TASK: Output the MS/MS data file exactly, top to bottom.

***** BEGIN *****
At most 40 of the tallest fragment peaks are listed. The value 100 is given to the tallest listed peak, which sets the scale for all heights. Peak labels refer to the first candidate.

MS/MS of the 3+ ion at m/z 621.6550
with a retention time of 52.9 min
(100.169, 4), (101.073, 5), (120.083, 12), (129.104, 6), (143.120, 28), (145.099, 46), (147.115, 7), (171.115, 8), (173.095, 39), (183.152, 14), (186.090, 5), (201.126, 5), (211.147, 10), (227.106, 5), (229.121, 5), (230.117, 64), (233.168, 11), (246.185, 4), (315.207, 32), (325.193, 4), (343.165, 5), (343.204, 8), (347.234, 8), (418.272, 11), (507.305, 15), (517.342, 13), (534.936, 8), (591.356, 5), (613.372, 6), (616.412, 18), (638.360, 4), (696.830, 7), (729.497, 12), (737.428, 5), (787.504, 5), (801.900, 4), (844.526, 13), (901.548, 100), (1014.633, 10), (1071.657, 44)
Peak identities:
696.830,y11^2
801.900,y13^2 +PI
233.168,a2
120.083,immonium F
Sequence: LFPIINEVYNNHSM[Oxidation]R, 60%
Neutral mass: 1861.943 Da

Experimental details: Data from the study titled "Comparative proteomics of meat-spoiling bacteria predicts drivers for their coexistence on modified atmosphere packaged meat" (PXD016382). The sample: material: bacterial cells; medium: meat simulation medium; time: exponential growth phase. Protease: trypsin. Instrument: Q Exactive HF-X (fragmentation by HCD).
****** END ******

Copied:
At most 40 of the tallest fragment peaks are listed. The value 100 is given to the tallest listed peak, which sets the scale for all heights. Peak labels refer to the first candidate.

MS/MS of the 3+ ion at m/z 621.6550
with a retention time of 52.9 min
(100.169, 4), (101.073, 5), (120.083, 12), (129.104, 6), (143.120, 28), (145.099, 46), (147.115, 7), (171.115, 8), (173.095, 39), (183.152, 14), (186.090, 5), (201.126, 5), (211.147, 10), (227.106, 5), (229.121, 5), (230.117, 64), (233.168, 11), (246.185, 4), (315.207, 32), (325.193, 4), (343.165, 5), (343.204, 8), (347.234, 8), (418.272, 11), (507.305, 15), (517.342, 13), (534.936, 8), (591.356, 5), (613.372, 6), (616.412, 18), (638.360, 4), (696.830, 7), (729.497, 12), (737.428, 5), (787.504, 5), (801.900, 4), (844.526, 13), (901.548, 100), (1014.633, 10), (1071.657, 44)
Peak identities:
696.830,y11^2
801.900,y13^2 +PI
233.168,a2
120.083,immonium F
Sequence: LFPIINEVYNNHSM[Oxidation]R, 60%
Neutral mass: 1861.943 Da

Experimental details: Data from the study titled "Comparative proteomics of meat-spoiling bacteria predicts drivers for their coexistence on modified atmosphere packaged meat" (PXD016382). The sample: material: bacterial cells; medium: meat simulation medium; time: exponential growth phase. Protease: trypsin. Instrument: Q Exactive HF-X (fragmentation by HCD).